Important question indeed. How? Now we are not insurance agents, so no worries about us being the ‘barbers’ who will recommend you run out there and start buying all the policies available. But this is truly a critical consideration when one makes frequent journeys.
Here in our little red dot as in most developed countries, the concept of buying insurance for your travel plan is not new. What piqued our interest in this topic was after reading this article some months back. While the story was one of how claims can go awry and the tips seeming valid, what went through our heads was this question: how do you insure yourself for your travel.
And we are not referring to insurance policies alone. Because that’s only for you to claim monetary compensation. And money isn’t everything. Ok, it is – and we take it back. Gulp. We’ve eaten our words, heard that?
Contingencies. That’s what we are referring to. Are there backup plans that you may have in the event a flight delays and you miss a tour? Remember we almost had the same in the Caymans (here)? To be honest, we would have been deers in the headlights had the operator not pro-offered a later time slot. We did not have a mitigation plan as we were smooth operators expecting nothing to go wrong. But Mr Murphy struck us unsuspecting. So how?
What kind of ‘insurances’ do you take for yourself when you embark on a journey?
Vacations. Trips. Journeys. Today we take them for granted. Be it sea, air or land, travel has never been easier or better worded – accessible. We recall as young kids going to the then Paya Lebar airport (yeah it’s an airbase now) to send off loved ones. It was such a big event that entire families turn up. Wow.
Over the years, flying and indeed cruising came to be common-place. It used to be folks who went on vacations often would buy lots of souvenirs and food as gifts for friends and family. Today, some folks can actually count the airport as their second home. Talk about owning a large piece of real estate (dream of many red dotters) heheh…
No. Not the fact that low cost airlines have brought fares down. That’s a given. Our perspective is drawn back to the issue of how sustainable this all can be. You might know of our rants (here, hereand here) about how crowded it is getting to be. Many cities are simply reeling from too many visitors that their infrastructure were not geared up for.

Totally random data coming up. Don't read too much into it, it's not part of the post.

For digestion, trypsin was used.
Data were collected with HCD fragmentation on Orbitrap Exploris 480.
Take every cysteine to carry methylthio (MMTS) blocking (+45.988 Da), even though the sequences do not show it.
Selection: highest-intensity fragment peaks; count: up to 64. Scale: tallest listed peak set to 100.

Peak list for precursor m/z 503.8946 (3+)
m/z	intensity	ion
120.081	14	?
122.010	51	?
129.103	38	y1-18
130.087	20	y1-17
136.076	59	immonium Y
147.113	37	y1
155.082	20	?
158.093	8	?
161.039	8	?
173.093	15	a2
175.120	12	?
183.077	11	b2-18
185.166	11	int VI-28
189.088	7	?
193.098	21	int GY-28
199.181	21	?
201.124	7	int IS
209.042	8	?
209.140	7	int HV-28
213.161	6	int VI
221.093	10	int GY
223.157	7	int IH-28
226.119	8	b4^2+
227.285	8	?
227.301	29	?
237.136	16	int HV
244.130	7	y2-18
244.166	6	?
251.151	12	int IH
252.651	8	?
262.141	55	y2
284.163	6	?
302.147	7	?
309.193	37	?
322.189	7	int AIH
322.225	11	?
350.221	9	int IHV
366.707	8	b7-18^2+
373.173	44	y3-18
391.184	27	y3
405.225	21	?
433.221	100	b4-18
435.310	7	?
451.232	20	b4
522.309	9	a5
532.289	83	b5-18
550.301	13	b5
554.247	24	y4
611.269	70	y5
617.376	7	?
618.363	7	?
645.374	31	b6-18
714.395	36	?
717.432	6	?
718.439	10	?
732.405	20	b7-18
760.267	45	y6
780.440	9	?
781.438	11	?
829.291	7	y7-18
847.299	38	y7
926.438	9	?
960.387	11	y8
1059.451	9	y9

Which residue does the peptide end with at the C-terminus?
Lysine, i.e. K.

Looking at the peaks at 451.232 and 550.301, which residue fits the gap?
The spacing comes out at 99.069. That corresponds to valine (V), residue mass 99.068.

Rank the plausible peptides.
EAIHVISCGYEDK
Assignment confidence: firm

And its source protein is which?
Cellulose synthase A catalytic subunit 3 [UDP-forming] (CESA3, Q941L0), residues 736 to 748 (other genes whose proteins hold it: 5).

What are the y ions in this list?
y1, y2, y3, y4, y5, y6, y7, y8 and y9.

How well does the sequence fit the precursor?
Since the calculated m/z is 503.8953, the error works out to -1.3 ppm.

Thus competition is great. Wonderful in fact. But it seems to have spawned ‘side effects’ no? Like the leader of our little red dot inferred last year, too much a good thing might be bad (referencing sugary drinks and the link to diabetes). Just like the cost of sugar-laden products have come down, so has the cost of air travel. Too many folks circulating in sightseeing cities like the sugar level in blood might cause a host of problems.
Ever wish you had an endless stream of income that would finance your traipsing around the world? Wouldn’t it be nice to not worry about how to pay for making the journey? Well we’ve read quite a fair bit of bloggers writing about getting around the world in the cheapest way, seeking out activities that are free to do etc. There have been quite a few who journeyed around the world on bike or foot or public transport too (here and here)!
To us that is all well and good.
But would the journey to Pisa be the same without paying for the climb up the tower that leans? Would one really climb all the way to the Great Wall instead of taking the cable car? Hmmm….. Some things in life are indeed free to enjoy, but many of the experiences would probably not.
Today though our post is not just on the boon and bane of traveling on the cheap.
It’s about financial preparedness. And it is applicable not just for paying one’s travel journeys, but also the journey we call life. When we were young (and your heart was an open book), you might say live and let live…. heheh… sorry cannot help it because it was ringing in Mel’s head (for those G&R fans out there!). Before one get carried away by the travel bug and “squander” one’s youth away, would it not be wise to look a little ahead? For we have said repeatedly; time is but the only thing one cannot claw back or keep in store for later use. You do only live once, but you are also only young and energetic once.
Having a portfolio of assets that repeatedly produce income would be wonderful don’t you think? Like the proverbial goose laying a golden egg everyday. We call our finance independence theory the “Golden egg Goose” concept. You heard about it here first. What do you think?